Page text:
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Unformatted text preview: Sheet1 Page 1 The City of Today Glorious, glorious England. As the Empire spreads some say "so does its glory" pay for our greatness. Many of us Londoners have read, if not discussed, the intriguing debate transpiring betwee Andrew Ure and Sir James Phillips Kay. Are the cities of great England truly representative of the jewels in Her Majesty's Crown? Or are they the stain of exploitation and abuse that some have proclaimed? Sir James Phillips Kay, an M.D. at Edinburgh and the Secretary to the Manchester Board of Health, has recently published a work titled, "The Moral And Physical Conditions of the Working-Class Employed in Cotton Manufactu Manchester." (Kay/Ure Debate, Handout) He argues quite persuasively about those poor wretches living in the m hideous of conditions. Half the blame he attributes to the Irish and the other half to the environment of an industri city. The Irish immigrants have brought to Manchester a system called "cottier farming". Sir James argues that th is responsible for the "demoralisation and barbarism" of the working-class. If that is not bad enough, the potato ha introduced as a main article of food. Influenced by the Irish subsistence living, the working-class are abandoning values which promote increasing comfort. They seemingly have given up the hope of betterment and adopted hopelessness. Sir James does well in his description of the living conditions of the working class is living in. The mere thought o suffering and misery is shocking to the soul. The problem Kay argues, is caused by combinations of poor living a working conditions, lack of education, influence by a lesser culture and the presence of great immorality. This rec published work is a plea to the Capitalist, to convince him to concern himself with his workers. Andrew Mearns, another prominent fellow on these matters goes into even greater detail in his work, "The Bitter C Outcast London". Making a study of our city, he has reported, with astonishing detail, that the filth present in Man can be found in this city! Mr. Mearns makes his argument to the church in his call to unite and fight this growing m together. He cites examples of immorality, poverty and heart-breaking misery. His call also addresses the need fo state to intervene on the behalf of the organisations trying to elevate the working-classes' misery. What can be done for the motherless children, diseased and ailing siblings and the poor forced into thievery for fi lucre? Nothing! Yes, that is correct. We are to do nothing. Sir Andrew Ure, an M.D., who teaches in the university Glasgow is a proponent of this controversial mind set. Traveling to these various "terrible" places, Sir Andrew cam completely different conclusion. First, the workers suffering is being greatly exaggerated. Upon visiting these "hor zones" (factories), both on announced and unannounced visits, no such extremes were found. Instead of the find bleak picture Sir James and Mr. Mearns painted, Ure found something quite the opposite. Children play outside inbleak picture Sir James and Mr....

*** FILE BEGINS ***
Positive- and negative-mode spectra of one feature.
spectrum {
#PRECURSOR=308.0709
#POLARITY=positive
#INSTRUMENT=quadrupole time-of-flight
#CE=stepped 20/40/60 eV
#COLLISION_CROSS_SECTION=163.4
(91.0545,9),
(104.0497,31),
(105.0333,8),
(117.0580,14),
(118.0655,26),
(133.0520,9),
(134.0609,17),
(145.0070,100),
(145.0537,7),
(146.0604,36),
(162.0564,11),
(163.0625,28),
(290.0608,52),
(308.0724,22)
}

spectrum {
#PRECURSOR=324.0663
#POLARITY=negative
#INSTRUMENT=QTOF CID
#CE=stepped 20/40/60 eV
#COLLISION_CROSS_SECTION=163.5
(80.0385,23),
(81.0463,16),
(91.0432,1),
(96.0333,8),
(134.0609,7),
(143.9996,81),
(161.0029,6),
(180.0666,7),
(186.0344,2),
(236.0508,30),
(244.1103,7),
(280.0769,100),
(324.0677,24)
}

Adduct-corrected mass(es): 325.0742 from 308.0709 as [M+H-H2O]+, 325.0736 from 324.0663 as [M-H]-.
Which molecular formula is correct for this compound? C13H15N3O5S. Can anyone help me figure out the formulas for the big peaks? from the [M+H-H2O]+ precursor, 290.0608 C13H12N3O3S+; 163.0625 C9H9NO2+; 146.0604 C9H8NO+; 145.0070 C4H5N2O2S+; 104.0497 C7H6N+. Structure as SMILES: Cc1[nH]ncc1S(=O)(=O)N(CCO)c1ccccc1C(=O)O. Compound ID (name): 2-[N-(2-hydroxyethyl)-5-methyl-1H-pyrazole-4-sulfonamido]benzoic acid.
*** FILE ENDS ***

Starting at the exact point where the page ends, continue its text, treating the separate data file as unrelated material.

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This note was uploaded on 02/04/2011 for the course ENGL 1301 taught by Professor Chumchal during the Spring '08 term at Blinn College.
- Spring '08